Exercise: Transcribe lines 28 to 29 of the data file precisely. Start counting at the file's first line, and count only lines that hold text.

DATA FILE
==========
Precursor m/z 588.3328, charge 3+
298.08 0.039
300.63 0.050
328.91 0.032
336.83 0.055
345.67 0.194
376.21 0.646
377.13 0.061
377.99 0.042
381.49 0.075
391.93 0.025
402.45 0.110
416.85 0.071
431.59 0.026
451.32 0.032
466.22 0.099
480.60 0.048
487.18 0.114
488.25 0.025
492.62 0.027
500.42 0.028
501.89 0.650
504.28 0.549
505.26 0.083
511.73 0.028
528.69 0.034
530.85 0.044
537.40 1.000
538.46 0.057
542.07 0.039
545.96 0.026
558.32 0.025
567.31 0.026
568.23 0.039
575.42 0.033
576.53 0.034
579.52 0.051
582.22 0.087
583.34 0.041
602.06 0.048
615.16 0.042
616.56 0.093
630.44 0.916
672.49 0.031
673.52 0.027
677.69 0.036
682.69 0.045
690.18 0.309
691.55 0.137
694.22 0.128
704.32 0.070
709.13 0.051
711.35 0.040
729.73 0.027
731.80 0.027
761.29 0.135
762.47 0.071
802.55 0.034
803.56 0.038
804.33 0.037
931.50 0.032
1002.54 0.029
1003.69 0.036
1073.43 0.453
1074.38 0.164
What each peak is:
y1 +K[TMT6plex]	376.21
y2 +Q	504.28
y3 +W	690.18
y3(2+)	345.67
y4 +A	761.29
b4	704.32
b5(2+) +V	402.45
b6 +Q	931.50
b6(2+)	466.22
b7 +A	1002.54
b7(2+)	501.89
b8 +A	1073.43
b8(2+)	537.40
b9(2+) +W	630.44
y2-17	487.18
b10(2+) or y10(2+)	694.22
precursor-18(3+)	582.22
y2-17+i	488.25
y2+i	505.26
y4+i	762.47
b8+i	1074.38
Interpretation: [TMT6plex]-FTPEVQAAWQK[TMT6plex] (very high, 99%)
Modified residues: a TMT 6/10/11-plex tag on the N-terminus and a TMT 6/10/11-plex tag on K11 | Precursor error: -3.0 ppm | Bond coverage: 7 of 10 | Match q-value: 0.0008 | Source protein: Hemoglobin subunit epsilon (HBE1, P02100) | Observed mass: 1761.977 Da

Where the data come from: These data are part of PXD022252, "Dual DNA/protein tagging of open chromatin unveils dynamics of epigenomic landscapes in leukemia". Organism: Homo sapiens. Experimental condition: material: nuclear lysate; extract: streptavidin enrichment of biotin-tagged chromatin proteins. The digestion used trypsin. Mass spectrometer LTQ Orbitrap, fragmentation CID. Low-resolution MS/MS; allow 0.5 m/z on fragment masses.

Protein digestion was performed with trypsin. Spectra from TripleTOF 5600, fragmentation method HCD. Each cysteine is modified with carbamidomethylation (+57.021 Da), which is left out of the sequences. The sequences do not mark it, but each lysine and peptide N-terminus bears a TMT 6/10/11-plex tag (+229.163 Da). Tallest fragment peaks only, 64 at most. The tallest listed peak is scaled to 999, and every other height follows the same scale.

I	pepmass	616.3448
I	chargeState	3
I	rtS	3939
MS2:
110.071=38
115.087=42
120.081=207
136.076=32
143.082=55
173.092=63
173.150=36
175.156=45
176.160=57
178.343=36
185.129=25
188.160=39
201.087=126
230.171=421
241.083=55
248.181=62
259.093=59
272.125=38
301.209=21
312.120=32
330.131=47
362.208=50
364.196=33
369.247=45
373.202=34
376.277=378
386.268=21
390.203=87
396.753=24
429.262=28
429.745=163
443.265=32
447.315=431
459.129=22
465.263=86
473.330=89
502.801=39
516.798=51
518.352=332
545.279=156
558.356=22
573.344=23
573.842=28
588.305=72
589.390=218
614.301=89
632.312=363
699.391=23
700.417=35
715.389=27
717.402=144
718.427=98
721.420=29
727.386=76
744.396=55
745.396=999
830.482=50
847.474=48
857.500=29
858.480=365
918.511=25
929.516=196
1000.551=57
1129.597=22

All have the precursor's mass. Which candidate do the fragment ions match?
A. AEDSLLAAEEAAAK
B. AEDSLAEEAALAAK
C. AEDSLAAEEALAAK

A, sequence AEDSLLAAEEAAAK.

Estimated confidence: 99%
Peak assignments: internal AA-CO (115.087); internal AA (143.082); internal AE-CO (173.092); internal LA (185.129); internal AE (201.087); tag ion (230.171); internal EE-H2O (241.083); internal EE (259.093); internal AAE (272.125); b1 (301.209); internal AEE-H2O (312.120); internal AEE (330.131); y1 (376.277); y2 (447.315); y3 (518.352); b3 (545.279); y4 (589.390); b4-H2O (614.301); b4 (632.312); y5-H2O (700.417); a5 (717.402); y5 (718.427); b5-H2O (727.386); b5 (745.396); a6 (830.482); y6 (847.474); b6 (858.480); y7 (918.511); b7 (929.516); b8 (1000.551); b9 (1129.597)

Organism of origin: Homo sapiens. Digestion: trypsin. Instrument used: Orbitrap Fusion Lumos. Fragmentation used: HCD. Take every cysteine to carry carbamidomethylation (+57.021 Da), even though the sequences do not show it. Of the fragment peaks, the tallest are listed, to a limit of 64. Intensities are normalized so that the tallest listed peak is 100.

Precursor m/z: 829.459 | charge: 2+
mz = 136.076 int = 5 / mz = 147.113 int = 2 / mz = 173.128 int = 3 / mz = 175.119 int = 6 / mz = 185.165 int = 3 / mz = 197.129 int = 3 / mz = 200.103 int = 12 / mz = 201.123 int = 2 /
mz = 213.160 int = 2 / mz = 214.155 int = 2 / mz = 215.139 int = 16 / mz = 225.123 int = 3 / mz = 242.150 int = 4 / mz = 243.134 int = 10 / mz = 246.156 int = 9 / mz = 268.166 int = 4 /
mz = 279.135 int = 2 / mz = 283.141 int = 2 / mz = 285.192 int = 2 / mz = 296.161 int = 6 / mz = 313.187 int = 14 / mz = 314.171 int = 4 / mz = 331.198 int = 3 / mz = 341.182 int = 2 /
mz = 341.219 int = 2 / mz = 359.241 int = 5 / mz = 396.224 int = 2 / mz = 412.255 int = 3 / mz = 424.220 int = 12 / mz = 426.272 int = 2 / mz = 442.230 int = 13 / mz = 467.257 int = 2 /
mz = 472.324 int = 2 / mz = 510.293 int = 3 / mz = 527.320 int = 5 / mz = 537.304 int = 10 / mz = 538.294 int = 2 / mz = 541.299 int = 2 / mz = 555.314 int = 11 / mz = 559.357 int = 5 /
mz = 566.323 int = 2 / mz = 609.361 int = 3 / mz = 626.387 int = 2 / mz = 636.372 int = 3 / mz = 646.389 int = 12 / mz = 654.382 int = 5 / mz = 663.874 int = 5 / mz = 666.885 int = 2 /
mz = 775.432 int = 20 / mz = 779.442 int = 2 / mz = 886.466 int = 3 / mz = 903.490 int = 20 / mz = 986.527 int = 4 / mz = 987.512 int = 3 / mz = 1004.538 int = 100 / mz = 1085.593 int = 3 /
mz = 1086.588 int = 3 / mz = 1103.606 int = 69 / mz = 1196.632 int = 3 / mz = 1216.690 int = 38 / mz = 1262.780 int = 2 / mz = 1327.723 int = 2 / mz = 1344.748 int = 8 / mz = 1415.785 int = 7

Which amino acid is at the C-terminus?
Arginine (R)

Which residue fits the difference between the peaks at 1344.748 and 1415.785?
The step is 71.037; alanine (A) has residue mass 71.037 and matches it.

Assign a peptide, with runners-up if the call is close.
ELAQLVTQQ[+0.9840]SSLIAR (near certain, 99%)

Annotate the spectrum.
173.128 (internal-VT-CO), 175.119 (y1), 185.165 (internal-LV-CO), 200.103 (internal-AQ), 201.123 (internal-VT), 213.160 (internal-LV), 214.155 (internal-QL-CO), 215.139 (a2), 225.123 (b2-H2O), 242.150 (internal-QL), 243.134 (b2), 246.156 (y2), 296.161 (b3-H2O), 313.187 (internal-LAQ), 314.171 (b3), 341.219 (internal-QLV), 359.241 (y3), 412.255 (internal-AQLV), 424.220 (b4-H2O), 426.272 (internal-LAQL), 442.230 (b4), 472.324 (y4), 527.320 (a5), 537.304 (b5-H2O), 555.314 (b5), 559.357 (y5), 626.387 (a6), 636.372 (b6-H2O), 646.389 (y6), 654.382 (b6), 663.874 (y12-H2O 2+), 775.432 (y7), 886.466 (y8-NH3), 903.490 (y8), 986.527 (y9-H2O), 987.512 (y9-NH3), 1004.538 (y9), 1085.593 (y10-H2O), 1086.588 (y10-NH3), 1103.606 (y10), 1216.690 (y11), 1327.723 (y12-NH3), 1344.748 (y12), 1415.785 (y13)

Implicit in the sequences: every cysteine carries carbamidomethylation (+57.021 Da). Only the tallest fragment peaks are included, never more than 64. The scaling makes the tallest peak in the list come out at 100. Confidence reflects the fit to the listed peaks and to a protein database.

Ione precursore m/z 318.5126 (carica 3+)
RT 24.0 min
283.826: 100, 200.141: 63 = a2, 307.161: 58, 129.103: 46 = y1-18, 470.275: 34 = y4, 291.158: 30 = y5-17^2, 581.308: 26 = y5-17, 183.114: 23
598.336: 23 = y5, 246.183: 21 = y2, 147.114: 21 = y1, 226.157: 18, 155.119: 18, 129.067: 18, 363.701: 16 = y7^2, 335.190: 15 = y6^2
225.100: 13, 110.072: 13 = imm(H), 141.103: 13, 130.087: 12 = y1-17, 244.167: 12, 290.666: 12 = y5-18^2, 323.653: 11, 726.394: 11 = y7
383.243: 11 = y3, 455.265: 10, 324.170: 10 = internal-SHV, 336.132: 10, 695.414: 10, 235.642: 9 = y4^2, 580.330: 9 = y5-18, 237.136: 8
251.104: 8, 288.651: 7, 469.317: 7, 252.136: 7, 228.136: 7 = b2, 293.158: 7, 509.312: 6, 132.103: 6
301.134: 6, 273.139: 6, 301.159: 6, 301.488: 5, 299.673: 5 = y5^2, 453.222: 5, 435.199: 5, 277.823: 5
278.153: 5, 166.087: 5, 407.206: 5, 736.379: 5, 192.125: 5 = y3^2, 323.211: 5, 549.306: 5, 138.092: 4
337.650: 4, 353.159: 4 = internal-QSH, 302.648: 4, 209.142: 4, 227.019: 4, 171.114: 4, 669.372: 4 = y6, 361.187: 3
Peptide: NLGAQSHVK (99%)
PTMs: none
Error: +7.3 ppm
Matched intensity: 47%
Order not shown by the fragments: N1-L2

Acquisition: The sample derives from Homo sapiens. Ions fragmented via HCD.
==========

537.40 1.000
538.46 0.057